Carbohydrates, simply put are the most important macronutrient for endurance athletes. Although modern obesity levels have led to carbs being branded 'bad,' they are a must for all people, but in particular athletes, both power and endurance.
Carbohydrates (and water) form glycogen which is stored in muscles and used for fuel during high intensity exercise (such as cycling). When these glycogen levels are low, an athlete's energy levels will be low and therefore must be kept at optimal levels at all times.
Although this article is not meant to bore you with a detailed theoretical look at carbs, at some point you will need to know. That is the difference between high glycemic carbs and low glycemic carbs. Basically high glycemic carbs are rapidly converted into blood sugar, providing a quick hit of energy, while low glycemic carbs digest more slowly and provide prolonged energy.
- High - sugar (glucose, dextrose), candy, white flour, cold cereals, potato.
- Low - oats, high fiber fruit and vegetables, bran cereals etc.
How Much Do I Need?
The amount of carbohydrates you need to consume as a cyclist will depend on many factors including:
- Your Bodyweight
- Your Workload
- Your Goals
However it is most important that you consume adequate carbohydrates for your daily needs. Low-carb diets are definitely a 'no-go' for cyclists like most other athletes.
Typically carbohydrates need to constitute 55-65% of your daily caloric intake. It is important to evaluate you daily caloric needs and to take into account all factors including activity levels off the bike as well as on.
When To Consume Carbohydrates?
Timing of carbohydrates is important just as with the timing of protein. There are five times when carbohydrate consumption is important.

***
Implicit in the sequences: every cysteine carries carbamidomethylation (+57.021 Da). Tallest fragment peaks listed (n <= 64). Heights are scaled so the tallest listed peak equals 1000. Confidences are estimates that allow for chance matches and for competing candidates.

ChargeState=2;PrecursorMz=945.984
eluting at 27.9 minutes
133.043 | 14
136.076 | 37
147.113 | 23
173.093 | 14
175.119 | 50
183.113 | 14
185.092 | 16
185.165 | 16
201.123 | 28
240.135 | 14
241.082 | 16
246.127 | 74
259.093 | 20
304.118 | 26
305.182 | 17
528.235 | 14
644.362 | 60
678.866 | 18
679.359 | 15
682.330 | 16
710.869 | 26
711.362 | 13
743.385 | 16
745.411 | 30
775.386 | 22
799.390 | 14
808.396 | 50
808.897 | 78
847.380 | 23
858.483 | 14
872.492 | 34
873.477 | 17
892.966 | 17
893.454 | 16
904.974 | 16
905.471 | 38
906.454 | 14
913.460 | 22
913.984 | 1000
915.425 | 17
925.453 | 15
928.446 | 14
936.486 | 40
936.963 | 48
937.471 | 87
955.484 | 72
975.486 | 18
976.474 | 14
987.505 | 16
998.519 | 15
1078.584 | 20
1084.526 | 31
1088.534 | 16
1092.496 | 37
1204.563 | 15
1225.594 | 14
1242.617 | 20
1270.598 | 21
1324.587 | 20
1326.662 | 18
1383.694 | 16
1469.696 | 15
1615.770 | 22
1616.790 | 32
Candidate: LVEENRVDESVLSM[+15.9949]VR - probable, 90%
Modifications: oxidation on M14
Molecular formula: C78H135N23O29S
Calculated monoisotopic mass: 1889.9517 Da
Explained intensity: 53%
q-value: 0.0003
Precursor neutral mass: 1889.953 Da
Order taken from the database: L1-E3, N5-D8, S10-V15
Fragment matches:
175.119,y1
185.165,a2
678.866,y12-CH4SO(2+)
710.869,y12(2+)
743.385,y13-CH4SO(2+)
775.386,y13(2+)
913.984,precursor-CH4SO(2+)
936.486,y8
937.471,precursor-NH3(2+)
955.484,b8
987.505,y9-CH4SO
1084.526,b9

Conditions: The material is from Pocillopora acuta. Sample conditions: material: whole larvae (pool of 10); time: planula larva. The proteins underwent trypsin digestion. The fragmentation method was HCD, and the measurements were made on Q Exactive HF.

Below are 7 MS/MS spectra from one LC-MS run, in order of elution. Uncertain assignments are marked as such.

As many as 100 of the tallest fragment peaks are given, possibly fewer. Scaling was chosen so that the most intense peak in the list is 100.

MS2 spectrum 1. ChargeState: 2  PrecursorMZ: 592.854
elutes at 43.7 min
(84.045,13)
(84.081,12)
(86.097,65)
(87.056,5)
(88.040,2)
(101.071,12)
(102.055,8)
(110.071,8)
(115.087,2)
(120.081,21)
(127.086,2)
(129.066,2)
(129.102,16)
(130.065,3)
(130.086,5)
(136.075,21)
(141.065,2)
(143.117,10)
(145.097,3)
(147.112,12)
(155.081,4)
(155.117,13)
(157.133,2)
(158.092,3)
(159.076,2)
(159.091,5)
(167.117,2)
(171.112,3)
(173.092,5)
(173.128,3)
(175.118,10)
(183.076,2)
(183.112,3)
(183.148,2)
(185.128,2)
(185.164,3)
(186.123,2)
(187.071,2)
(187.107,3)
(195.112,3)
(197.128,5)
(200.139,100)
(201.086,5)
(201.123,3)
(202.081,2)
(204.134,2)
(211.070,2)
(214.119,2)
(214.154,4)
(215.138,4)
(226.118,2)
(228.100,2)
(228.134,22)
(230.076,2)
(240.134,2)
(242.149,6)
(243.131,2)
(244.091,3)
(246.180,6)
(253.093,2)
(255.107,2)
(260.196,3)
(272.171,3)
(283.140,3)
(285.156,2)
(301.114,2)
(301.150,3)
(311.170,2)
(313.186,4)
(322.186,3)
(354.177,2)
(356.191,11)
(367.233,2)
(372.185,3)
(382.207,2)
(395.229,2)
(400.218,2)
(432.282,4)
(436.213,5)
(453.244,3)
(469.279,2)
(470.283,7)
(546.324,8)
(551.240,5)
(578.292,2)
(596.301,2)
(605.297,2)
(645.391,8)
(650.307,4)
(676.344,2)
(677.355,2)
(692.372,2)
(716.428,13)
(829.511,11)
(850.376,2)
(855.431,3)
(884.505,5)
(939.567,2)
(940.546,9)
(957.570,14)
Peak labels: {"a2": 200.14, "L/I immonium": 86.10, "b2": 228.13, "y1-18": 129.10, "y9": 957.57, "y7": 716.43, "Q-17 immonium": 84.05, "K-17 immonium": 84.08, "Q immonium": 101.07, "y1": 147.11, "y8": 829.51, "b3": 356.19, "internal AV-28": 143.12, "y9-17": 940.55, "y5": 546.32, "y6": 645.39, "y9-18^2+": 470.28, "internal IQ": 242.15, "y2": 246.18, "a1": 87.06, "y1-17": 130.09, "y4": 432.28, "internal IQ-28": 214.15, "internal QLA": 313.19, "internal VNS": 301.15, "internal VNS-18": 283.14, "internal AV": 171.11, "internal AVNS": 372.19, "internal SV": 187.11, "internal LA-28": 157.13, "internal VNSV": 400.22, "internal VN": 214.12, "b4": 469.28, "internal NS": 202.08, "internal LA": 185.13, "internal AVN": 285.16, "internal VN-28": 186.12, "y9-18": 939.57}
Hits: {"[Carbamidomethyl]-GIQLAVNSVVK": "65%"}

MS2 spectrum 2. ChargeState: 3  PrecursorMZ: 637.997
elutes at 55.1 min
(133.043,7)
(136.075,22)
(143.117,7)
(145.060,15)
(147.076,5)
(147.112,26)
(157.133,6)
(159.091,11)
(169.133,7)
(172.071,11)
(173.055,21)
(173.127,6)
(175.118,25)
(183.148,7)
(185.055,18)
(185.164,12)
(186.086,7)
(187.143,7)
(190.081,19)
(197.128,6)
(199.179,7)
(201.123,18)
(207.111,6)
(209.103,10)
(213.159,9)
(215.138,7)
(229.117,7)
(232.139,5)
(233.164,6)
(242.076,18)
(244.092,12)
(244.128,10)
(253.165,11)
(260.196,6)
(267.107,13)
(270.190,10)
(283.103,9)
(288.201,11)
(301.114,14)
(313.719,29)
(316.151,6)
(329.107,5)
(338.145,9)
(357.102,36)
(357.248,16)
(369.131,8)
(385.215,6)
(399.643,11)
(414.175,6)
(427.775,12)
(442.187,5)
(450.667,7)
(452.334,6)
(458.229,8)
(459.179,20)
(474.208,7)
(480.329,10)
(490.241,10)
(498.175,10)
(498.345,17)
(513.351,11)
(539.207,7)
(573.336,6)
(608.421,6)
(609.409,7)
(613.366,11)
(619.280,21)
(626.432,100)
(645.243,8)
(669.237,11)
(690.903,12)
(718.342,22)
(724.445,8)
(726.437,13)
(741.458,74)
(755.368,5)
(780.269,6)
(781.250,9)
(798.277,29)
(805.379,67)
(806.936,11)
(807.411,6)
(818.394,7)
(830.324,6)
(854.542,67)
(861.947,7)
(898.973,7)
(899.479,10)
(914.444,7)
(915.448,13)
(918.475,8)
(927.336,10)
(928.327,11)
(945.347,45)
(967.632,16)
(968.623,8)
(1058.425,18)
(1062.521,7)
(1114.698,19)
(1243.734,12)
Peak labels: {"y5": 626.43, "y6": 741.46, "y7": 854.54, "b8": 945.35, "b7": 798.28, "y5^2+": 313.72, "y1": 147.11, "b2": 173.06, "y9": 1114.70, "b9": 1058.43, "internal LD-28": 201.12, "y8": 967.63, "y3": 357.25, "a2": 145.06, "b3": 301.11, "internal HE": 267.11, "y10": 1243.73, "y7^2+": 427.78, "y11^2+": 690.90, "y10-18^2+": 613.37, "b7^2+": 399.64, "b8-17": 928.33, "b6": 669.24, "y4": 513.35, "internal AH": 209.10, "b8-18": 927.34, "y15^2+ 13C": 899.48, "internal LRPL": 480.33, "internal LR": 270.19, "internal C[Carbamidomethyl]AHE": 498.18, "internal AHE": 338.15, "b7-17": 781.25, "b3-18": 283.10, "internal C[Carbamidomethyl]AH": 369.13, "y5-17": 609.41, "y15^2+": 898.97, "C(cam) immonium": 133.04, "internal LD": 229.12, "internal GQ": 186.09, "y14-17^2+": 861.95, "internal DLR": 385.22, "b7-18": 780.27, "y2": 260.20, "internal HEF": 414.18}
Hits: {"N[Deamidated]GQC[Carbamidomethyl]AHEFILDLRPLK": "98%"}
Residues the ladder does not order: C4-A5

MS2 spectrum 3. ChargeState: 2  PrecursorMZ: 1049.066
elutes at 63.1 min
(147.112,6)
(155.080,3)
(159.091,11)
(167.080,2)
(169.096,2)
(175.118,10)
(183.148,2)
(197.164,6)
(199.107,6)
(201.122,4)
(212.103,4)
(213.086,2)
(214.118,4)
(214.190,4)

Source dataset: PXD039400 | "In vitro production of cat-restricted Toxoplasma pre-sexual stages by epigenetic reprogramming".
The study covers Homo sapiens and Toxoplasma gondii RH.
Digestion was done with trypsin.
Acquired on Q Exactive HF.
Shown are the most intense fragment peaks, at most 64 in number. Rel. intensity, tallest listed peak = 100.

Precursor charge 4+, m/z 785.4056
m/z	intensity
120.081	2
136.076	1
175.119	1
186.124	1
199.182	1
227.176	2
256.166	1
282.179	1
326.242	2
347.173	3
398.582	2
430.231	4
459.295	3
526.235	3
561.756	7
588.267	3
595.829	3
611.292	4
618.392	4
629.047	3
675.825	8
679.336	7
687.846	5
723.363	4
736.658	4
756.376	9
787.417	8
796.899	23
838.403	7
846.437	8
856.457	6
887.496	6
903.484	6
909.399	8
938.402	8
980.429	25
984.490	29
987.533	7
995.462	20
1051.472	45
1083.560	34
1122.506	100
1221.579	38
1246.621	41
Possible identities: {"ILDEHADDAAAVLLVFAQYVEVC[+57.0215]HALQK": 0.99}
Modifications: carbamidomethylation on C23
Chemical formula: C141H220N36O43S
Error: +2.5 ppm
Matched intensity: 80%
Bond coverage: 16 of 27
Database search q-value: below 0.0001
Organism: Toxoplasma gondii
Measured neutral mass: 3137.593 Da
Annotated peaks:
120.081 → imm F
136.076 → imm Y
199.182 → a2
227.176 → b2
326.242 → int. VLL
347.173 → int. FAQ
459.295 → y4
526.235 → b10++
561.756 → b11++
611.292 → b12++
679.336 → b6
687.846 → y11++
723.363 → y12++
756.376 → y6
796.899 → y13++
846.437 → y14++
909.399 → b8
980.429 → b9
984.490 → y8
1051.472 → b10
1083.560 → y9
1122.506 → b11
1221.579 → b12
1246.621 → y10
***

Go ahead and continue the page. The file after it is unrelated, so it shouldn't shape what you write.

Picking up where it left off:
1 / All Day, Everyday
As a hard training endurance athlete, carbohydrates should for the basis of your daily diet. Throughout the day you will probably eat 6-10 times. Carbs should be a part of every one of those feedings, with the only possible exception right before bed.
Those cyclists carrying too much weight in the form of fat are best to avoid late-night carb feasts for a body composition point of view rather than athletic performance.
That being said, carrying an extra 5kg of excess fat will hinder your performance on the bike greatly. Breakfast, like always, is the most important meal of the day. Try to get 100g of carbs at breakfast, and balance the rest across your other feedings.
2 / Pre-Training Or Event
It is vitally important to consume adequate nutrition prior to exercising, especially racing. Try riding on an empty stomach and you'll quickly see what I mean. Timing of the last 'proper meal' you consume is a strictly personal preference depending on how your body reacts. Three hours prior to the event should be the absolute earliest you consume this meal. I personally like to eat 90 minutes before participating in a competitive event.
This meal should consist of complex carbohydrates, such as oats or rice, and a small amount of protein to limit muscle catabolism (20g will do). If you are planning to each close to the even, such as 90 minutes, also consume a complex carb meal 2 hours prior. Over this period you will probably want to consume 200-400g of carbs plus adequate water.
Immediately before your race or event (e.g. just before you go to staring line) you will want to consume some high glycemic fast-acting carbs, maybe around 40g. This can be in liquid or solid form, such as a candy bar. Don't forget you will be eating during the race but this meal is important for energy levels; it does take time for food to be digested.
Due to the nature of road cycling (long rides anywhere from 3-7 hours in the saddle), means it is important to consume calories during a training ride or event. The majority of the calories need to come in the form of carbohydrate and these carbohydrates should come in the form of simple sugars (such as glucose).
Commercial sports drinks are good for this purpose but there is a huge variety in quality among them from brand to brand. How well these drinks are consumed is dependent on several factors.
- First, the concentration of carbohydrate. Gatorade was the first company to really discover the optimal concentration for carbohydrates in sports drinks.
Most sports drinks vary around the 6-8% mark, with 8% being the maximum you would probably want. However, some foods and sports gels are much more concentrated than 6-8%. If you find you can consume these products without gastric problems etc. go right ahead.
- The second factor is concentration of electrolytes. Often sports drinks will overcompensate for a lack of electrolytes with added carbs, this however will slow the absorption process. In the real world, when you ride your bike, this is unlikely to make a huge difference; you just need to find a carb source that suits you and your body.